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Rodd Keith
Josh Kelley
Ian Kelly
Roberta Kelly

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Kennedy
Kenso


Keane  (UK)

Keane, 'Under the Iron Sea'

Under the Iron Sea  (2006,  50.21)  *½/T½

Atlantic
Is it Any Wonder?
Nothing in My Way
Leaving So Soon?
A Bad Dream
Hamburg Song
Put it Behind You
The Iron Sea
Crystal Ball
Try Again
Broken Toy
The Frog Prince
Keane, 'Perfect Symmetry'

Perfect Symmetry  (2008,  50.44)  *½/½

Spiralling
The Lovers Are Losing
Better Than This
You Haven't Told Me Anything
Perfect Symmetry
You Don't See Me
Again and Again
Playing Along
Pretend That You're Alone
Black Burning Heart
Love is the End
Keane, 'Strangeland'

Strangeland  (2012,  45.19)  **/T½

You Are Young
Silenced By the Night
Disconnected
Watch How You Go

Sovereign Light Café
On the Road
The Starting Line
Black Rain
Neon River

Day Will Come
In Your Own Time
Sea Fog

Current availability:

Mellotron used:

If you're British, there's no way you'll have been able to avoid Keane; super-successful, bland-as-shit posh-boy trio whose horrible, lifeless music seems to define popular 'taste' in the first decade of this century. Under the Iron Sea is their second album, after 2004's multi-million-selling Hopes & Fears and while popular opinion seems to be erring on the side of 'it's their best work', I have to ask: "So what's their worst, Daddio?" This is fucking awful. No, it really is; flaccid, faux-emotional, hand-wringing nonsense of the most girly kind, suffused with Tom Chaplin's whiny voice and infuriating vocal lines. I've nothing against gentle music, but this isn't gentle; it's turgid pap. No wonder they're so bloody popular; they're shit.

Instrumentally, of course, Keane are unusual in mostly eschewing guitars in favour of piano, and not any old piano, but a Yamaha CP70 electric grand, of the kind ubiquitous in the late '70s and '80s, before the rise of sampled pianos. Keyboard player/main writer (so it's his bloody fault) Tim Rice-Oxley also gets some other vintage stuff on here, not least the harmonium on Hamburg Song, although I suspect most of the album's string sounds are generic modern ones. An online interview confirmed the Mellotronic rumours re. the album: Rice-Oxley played a machine in the New York studio where they worked on four tracks. Anyway, what we get is distant strings on opener Atlantic, slightly more obvious ones on A Bad Dream, major (male?) choirs on The Iron Sea (an instrumental, it's easily the album's best track) and more choirs, right at the end of closer The Frog Prince.

2008's Perfect Symmetry is stylistically slightly different, but every bit as bad as its predecessor, the highly irritating 'retro' drum machine on several tracks being a real bone of contention, as are the shameless Bowie ripoff Better Than This (Ashes To Ashes, for what it's worth) and the excessive length of nearly every track. Other tracks triggering particular hatred including opener Spiralling, with its repeated 'Woo!'s (apparently a reference to wrestler Ric Flair. Who?), the title track and cheeso closing ballad Love Is The End; suffice to say, this album has no redeeming features. Rice-Oxley plays (real?) 'Strawberry Fields' Mellotron flutes on Pretend That You're Alone, although the album's string parts appear to all be either real or synthesized.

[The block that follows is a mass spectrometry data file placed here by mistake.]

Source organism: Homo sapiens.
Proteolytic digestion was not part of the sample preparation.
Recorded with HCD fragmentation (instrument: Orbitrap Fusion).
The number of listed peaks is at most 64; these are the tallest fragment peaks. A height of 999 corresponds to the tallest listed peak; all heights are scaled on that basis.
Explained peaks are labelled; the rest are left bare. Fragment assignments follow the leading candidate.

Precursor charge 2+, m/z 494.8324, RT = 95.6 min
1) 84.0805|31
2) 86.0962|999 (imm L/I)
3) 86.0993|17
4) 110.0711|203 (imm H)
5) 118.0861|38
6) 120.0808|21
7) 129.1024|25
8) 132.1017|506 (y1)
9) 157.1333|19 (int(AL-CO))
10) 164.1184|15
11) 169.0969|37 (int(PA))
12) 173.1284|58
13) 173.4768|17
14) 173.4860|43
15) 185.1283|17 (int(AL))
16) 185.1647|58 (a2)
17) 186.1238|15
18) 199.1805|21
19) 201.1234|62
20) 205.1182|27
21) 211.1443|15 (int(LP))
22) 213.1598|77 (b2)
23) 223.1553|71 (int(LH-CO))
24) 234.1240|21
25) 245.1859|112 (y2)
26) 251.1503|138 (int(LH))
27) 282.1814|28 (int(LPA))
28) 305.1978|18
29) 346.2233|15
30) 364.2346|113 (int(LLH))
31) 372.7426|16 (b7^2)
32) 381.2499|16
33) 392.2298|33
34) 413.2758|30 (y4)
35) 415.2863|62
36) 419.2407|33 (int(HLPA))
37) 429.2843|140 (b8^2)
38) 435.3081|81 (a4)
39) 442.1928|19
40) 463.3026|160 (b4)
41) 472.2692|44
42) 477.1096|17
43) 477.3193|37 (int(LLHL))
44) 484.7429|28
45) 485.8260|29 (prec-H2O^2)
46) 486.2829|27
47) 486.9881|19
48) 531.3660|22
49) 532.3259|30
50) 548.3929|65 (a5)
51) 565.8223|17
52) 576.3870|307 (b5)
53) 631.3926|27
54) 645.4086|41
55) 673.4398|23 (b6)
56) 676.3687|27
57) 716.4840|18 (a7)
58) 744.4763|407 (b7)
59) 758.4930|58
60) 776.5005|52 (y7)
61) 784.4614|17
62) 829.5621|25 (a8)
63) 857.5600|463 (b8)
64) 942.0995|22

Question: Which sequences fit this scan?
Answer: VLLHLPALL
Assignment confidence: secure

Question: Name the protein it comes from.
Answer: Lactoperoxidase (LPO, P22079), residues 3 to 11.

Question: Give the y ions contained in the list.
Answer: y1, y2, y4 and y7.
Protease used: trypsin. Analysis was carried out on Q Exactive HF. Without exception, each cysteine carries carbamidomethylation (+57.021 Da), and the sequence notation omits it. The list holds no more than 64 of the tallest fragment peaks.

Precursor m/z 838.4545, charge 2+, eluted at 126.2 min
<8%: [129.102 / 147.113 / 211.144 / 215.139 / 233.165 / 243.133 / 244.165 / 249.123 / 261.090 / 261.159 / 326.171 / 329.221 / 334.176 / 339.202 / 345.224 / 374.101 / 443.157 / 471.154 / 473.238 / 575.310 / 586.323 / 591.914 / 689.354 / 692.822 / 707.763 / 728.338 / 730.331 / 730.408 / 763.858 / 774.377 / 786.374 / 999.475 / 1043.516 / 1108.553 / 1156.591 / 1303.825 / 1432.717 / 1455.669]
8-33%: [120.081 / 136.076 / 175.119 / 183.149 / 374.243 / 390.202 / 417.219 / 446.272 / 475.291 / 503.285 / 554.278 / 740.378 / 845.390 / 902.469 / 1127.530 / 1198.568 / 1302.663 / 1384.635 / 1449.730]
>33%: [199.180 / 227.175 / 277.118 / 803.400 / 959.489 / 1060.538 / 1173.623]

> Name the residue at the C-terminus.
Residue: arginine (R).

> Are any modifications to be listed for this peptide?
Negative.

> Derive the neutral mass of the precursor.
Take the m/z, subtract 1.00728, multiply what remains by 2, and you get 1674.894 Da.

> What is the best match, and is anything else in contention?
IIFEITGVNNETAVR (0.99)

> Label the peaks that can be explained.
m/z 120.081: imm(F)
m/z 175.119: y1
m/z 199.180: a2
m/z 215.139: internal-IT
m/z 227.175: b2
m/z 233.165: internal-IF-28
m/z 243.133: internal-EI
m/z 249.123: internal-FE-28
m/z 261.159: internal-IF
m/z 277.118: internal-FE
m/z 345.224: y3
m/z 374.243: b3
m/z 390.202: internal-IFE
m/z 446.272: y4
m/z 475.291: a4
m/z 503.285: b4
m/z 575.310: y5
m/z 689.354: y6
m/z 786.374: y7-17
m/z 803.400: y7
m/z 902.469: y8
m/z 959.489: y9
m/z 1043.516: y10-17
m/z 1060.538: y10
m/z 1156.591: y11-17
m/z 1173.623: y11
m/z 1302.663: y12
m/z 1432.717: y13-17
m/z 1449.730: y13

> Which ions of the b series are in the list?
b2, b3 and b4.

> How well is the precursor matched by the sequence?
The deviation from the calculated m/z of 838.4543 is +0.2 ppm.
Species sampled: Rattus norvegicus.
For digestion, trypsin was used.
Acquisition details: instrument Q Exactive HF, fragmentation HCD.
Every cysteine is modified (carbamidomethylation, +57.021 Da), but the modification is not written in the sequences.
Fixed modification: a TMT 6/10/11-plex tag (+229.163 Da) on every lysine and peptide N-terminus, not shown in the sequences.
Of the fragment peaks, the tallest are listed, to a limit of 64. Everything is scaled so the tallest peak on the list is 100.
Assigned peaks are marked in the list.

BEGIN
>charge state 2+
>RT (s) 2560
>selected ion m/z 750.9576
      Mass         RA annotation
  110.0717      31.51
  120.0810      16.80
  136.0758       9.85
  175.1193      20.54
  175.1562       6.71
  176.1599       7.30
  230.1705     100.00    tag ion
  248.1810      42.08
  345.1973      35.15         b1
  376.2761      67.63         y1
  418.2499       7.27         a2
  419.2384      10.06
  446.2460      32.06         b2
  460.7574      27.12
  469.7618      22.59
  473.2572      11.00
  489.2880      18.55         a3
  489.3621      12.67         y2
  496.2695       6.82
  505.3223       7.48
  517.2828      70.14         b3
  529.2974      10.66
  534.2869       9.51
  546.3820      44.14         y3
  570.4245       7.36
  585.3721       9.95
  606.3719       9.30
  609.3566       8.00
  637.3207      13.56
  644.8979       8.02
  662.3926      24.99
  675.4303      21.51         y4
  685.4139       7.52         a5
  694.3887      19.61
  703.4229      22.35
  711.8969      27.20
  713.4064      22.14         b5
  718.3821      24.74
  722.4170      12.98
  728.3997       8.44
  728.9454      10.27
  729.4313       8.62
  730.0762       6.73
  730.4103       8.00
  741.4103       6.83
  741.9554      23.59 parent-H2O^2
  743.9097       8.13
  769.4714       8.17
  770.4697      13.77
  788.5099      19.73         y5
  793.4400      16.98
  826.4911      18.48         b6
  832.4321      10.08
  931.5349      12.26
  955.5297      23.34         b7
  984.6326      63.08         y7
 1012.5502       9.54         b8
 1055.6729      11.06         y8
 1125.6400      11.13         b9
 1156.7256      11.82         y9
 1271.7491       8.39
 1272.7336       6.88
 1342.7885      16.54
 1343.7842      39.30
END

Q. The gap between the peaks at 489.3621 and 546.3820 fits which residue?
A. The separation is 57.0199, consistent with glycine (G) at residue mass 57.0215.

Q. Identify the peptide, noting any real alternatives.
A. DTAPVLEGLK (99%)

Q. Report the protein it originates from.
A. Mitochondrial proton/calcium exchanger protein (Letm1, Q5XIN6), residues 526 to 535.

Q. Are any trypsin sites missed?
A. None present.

After a lengthy (but not lengthy enough?) wait, 2012's Strangeland is, perhaps surprisingly, marginally less horrible than its predecessors; either that, or I'm getting used to this stuff. Let's hope not. Less homicide-inducing material includes Watch How You Go and, again surprisingly, closing ballad Sea Fog, not that I'd take that as any kind of recommendation, you understand. Rice-Oxley uses far more Mellotron this time round (recent YouTube footage indicates that they use one live), with skronky strings and flutes on Disconnected, background choirs on Watch How You Go and Neon River and a wobbly flute line (and cellos?) on Black Rain.

God, these are horrible. Despite a surprising four Mellotron tracks, there's no way I would recommend Under the Iron Sea to anyone but my worst enemy and even then, I'd think twice, Perfect Symmetry being equally horrible and Strangeland only marginally less so. I have, in fairness, given lower star ratings, as Under the Iron Sea's sort-of title track drags this up infinitesimally, as do a couple of the instrumental sections, but overall, it's vile. I knew this lot would repel me, and they do. Very, very nasty.

Official site

See: Mt. Desolation

John Keating  (UK)

John Keating, 'Space Experience'

Space Experience  (1972,  40.25)  **½/T

I Feel the Earth Move
The Unknown Planet
Rocket Man
Prelude to Earthrise
Star Trek
Space Agent
Jesus Christ Superstar
Upon Another Earth
The Sound of Silence
Signal to Saturn
John Keating, 'Hits in Hi-Fi 1'

Hits in Hi-Fi 1  [as John Keating Incorporated]  (1974,  32.59)  **/½